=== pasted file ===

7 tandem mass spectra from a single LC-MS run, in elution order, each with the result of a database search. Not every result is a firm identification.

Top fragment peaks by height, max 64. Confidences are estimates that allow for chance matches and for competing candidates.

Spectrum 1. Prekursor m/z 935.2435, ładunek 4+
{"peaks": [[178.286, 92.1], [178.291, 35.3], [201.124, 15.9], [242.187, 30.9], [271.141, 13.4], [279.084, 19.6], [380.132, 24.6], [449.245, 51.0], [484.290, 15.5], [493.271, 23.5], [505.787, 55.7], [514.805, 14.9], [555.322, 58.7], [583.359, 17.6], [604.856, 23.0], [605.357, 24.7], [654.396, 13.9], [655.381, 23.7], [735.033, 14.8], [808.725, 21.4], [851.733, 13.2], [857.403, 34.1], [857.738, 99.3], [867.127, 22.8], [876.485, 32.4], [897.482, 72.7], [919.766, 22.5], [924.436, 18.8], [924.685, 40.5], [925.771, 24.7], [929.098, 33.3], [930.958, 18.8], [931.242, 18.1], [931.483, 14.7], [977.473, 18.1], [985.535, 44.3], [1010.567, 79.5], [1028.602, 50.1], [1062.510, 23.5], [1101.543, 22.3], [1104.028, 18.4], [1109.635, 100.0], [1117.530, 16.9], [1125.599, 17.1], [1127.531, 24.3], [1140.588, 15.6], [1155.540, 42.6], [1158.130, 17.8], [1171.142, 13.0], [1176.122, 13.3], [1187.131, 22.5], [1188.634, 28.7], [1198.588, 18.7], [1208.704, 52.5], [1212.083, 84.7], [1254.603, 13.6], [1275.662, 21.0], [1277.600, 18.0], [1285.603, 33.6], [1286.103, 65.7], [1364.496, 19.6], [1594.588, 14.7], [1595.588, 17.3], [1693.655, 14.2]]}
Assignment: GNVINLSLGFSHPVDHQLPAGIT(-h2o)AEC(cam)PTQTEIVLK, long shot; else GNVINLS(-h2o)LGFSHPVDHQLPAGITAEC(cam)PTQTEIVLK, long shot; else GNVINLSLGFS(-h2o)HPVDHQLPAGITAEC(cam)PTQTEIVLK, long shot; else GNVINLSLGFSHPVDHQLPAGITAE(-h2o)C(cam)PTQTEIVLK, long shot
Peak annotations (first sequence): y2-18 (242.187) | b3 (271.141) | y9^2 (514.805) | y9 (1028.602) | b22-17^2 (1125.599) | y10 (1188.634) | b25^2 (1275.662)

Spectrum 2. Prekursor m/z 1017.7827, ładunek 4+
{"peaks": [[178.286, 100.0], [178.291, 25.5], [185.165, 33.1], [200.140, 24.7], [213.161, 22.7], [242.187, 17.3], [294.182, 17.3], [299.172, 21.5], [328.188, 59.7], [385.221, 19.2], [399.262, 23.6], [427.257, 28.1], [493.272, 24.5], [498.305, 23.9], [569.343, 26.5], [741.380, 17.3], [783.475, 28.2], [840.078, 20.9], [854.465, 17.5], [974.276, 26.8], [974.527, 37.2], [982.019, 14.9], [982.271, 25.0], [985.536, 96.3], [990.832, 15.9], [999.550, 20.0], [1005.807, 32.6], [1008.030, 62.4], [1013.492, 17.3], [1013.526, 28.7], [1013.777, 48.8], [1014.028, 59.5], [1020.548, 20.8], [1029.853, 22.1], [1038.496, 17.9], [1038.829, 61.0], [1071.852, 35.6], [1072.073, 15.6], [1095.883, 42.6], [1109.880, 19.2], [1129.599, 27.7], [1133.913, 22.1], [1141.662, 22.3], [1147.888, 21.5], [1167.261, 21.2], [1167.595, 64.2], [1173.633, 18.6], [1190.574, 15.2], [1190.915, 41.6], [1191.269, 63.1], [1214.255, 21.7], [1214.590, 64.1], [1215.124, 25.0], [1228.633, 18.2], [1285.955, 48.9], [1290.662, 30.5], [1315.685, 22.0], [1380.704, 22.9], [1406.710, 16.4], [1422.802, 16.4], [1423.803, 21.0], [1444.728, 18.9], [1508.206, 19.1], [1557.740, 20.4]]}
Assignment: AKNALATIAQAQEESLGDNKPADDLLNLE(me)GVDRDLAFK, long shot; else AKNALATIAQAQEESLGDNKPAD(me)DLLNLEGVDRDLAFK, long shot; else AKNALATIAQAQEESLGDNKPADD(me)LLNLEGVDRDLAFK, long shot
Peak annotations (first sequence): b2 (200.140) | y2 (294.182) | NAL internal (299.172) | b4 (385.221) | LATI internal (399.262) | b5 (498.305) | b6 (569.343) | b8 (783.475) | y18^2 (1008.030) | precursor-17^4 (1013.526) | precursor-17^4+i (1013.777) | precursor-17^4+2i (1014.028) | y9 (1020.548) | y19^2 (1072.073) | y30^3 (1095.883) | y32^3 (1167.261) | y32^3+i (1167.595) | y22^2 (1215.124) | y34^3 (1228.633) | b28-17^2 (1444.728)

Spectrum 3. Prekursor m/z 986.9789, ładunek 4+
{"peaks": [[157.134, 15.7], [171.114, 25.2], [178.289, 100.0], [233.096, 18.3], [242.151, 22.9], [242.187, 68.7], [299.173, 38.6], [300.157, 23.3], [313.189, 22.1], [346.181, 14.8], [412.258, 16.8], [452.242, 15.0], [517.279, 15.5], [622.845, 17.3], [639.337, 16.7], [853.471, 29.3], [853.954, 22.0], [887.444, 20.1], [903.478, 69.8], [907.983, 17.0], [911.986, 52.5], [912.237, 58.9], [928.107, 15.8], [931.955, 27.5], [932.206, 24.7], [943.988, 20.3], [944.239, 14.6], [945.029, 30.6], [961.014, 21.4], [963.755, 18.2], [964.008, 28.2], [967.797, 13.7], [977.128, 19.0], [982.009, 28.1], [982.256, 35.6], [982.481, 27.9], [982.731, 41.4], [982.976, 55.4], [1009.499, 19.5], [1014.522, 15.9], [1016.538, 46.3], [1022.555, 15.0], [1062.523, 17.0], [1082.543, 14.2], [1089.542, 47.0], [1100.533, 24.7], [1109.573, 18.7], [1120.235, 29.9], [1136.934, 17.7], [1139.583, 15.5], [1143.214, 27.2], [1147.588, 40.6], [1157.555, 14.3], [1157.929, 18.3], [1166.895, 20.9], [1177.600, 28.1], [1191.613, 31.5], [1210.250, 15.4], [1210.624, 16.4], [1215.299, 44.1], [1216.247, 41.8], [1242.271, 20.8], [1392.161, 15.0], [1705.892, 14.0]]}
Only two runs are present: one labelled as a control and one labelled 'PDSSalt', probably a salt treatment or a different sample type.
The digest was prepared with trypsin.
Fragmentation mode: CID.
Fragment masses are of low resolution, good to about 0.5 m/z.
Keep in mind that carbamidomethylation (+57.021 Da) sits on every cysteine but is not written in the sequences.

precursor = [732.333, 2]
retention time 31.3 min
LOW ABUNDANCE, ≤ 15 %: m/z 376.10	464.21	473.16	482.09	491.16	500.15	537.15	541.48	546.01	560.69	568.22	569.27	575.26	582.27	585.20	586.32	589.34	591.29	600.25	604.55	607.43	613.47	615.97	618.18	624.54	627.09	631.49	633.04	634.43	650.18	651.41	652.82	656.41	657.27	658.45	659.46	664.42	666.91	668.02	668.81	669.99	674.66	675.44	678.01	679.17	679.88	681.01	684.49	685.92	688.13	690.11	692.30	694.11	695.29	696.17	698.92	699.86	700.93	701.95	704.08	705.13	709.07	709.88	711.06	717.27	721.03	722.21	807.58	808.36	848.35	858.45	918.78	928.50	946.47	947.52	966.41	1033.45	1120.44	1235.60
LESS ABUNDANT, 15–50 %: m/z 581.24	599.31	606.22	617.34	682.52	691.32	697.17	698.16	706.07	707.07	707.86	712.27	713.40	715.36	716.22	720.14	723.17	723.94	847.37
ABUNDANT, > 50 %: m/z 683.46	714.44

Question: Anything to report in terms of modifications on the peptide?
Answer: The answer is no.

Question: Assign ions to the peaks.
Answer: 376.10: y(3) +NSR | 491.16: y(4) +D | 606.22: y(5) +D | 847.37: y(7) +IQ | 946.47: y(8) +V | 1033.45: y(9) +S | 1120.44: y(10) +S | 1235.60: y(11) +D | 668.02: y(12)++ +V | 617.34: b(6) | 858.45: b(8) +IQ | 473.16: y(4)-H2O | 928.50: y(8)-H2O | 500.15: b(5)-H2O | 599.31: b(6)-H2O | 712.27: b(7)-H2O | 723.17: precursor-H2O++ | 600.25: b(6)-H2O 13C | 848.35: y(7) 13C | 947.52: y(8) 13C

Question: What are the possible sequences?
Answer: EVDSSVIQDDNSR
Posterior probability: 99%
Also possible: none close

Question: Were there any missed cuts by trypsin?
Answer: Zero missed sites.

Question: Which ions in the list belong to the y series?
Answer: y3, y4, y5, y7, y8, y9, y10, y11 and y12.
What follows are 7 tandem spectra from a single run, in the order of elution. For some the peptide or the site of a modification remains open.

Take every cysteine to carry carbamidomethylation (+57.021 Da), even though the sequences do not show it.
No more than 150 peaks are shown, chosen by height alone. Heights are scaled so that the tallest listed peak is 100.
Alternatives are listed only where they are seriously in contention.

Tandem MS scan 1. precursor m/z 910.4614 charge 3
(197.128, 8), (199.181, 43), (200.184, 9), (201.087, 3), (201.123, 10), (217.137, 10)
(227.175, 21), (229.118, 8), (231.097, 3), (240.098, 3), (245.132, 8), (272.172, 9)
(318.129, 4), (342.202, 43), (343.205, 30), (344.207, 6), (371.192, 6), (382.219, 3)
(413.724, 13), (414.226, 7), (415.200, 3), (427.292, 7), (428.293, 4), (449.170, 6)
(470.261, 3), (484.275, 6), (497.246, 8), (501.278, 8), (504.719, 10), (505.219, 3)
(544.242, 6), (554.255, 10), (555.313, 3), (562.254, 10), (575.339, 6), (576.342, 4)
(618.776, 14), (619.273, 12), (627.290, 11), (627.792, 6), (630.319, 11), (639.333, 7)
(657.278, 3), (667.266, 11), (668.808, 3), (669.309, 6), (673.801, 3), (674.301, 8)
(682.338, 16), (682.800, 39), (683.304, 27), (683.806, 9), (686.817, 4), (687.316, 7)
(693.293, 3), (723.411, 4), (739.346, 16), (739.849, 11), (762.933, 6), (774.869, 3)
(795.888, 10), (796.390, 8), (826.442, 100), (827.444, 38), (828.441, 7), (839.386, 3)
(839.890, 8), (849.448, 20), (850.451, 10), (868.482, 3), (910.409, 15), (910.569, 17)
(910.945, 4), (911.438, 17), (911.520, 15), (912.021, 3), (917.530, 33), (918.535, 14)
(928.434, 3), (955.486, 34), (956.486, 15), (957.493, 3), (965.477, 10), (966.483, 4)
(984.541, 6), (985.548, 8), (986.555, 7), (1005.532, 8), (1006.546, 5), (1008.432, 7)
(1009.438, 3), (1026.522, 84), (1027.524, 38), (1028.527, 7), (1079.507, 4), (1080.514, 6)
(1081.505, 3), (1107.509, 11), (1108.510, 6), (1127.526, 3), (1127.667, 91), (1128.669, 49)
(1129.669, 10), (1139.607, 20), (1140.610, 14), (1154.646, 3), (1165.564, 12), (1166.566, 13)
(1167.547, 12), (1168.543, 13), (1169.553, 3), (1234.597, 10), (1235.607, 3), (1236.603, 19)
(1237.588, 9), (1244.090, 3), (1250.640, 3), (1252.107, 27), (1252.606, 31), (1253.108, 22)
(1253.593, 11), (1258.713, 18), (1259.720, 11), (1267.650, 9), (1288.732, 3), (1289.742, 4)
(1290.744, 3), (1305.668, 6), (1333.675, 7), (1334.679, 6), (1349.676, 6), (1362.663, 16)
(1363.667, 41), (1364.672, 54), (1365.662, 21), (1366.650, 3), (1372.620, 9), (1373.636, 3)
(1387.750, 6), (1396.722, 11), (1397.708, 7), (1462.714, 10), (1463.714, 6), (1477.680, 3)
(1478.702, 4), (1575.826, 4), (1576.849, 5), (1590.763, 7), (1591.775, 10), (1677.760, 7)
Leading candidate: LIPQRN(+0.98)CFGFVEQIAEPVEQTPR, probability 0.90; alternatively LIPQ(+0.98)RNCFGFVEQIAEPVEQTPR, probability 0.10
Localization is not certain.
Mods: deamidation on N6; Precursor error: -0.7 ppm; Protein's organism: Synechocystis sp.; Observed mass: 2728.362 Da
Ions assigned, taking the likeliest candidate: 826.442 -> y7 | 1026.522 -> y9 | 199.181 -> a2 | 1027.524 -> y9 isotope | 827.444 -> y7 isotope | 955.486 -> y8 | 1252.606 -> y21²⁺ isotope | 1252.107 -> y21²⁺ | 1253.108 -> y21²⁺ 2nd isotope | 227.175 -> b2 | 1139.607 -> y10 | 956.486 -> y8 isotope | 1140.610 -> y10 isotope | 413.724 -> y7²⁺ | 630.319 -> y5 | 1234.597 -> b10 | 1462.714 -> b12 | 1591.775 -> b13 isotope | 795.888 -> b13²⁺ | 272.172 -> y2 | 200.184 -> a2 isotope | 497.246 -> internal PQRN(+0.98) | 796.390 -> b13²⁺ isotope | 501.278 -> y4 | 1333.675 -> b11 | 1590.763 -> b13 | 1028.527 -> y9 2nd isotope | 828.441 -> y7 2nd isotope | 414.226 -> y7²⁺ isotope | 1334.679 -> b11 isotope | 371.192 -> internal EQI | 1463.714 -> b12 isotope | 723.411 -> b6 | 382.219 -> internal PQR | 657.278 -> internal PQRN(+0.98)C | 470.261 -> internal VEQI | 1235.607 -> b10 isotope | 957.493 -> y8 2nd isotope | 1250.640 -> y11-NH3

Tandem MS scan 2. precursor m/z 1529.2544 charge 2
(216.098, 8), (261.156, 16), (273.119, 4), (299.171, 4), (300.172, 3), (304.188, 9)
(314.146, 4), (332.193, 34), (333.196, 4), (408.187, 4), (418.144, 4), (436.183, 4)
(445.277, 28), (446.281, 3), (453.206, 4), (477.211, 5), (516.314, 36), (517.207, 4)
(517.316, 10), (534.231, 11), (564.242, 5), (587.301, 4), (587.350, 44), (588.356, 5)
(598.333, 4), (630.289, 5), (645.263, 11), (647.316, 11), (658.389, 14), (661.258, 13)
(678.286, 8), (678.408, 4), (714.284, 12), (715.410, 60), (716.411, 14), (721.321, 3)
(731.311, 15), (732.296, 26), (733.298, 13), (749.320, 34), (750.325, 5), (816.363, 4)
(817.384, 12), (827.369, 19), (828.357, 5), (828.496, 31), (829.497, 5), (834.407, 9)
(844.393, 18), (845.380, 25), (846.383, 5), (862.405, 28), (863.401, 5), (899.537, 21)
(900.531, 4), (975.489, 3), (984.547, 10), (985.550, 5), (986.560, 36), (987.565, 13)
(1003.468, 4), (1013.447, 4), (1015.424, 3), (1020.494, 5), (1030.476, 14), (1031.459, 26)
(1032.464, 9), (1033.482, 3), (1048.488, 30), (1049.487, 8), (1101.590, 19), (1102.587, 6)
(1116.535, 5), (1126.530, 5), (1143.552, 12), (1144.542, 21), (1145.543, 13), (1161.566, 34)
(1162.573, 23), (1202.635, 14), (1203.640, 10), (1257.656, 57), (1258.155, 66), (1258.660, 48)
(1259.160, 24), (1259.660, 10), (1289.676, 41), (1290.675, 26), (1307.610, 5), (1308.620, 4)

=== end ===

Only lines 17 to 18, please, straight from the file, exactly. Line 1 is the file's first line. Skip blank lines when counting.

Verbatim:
Keep in mind that carbamidomethylation (+57.021 Da) sits on every cysteine but is not written in the sequences.

precursor = [732.333, 2]